Biden’s remarks Thursday were his first formal statement about the tensions at 40 schools around the country. So far, more than 2,100 arrests have been connected to the protests, according to an NBC News tally.

Some Democrats are looking at what is happening on campuses and noting that the Democratic National Convention in Chicago is mere months away and that it could be a place for some of the energy and anger from the protests to continue to play out this summer.

Asked Thursday whether the demonstrations have forced him to reconsider any U.S. policy in the Middle East, Biden simply said: No.

For months, his national security team has been pursuing a cease-fire deal that would release up to 33 hostages still being held by Hamas in exchange for a six-week pause in the fighting. Negotiations have reached a critical point this week, with the U.S. and Israel waiting to hear back from Hamas about the latest proposal under consideration. A potential benefit of reaching an agreement, according to Biden advisers, could be to quell some of the political blowback that has exploded on college campuses.

Some family members of hostages, however, say they are concerned that the campus protests could hurt the prospect of a deal between Israel and Hamas. Several of them told NBC News that the protests are overshadowing the plight of hostages and their families and that they could affect Hamas’ decision about whether to agree to the deal under consideration given that the terrorist group thrives off chaos and unrest in the U.S.

“It certainly doesn’t help,” Jonathan Dekel-Chen said of campus protesting. His son, Sagui Dekel-Chen, is one of the Israeli American hostages Hamas still holds after more than 200 days.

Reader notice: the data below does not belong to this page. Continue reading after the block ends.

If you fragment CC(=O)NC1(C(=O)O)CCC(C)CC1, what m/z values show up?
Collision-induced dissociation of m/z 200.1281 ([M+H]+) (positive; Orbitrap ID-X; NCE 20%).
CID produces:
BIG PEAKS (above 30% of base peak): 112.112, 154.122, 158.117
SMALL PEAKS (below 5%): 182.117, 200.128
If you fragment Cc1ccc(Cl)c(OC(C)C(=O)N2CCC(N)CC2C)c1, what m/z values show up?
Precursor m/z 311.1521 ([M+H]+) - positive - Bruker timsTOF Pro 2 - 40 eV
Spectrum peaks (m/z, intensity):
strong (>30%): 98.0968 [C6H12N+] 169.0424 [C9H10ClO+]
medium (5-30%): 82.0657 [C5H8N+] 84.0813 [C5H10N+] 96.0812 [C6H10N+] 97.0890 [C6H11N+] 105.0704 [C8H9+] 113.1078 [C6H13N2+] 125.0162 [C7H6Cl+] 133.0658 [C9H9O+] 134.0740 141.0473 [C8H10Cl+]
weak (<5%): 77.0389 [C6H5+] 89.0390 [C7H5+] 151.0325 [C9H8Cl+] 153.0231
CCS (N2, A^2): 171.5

“We need a deal,” said Liz Hirsh Naftali, the great-aunt of 4-year-old released American hostage Abigail Mor Edan.

Even Iran is taking notice. Tehran University professor Foad Izadi said this week: “What we are seeing on U.S. college campuses, these are our people.”

The National Security Council declined to comment.

Gillian Kaye, Sagui Dekel-Chen’s stepmom, found herself relating to the Columbia demonstrations in “an intensely personal way.” She took part in a nearly monthlong occupation of Hamilton Hall to protest apartheid in South Africa in 1985, when she was a student activist at Barnard College.

“It was a life-changing experience for me as a young person to understand that through struggle like this you can move mountains and you can move institutions,” Kaye said. Columbia would later become the first major American university to fully divest from South Africa, and many other schools followed suit.

Kaye says she understands the motivation of many of the young students who are expressing their opinions in the new movement but has difficulty at times with the way they are communicating their message.

“I do wish that there was more study and reflection about what actually is happening here and what is justice for Palestinians and Jews and the work of co-existence and how do we move toward that,” she said. “At the same time, I understand being caught up in a cause that feels absolutely black and white.”

This article was originally published on NBCNews.com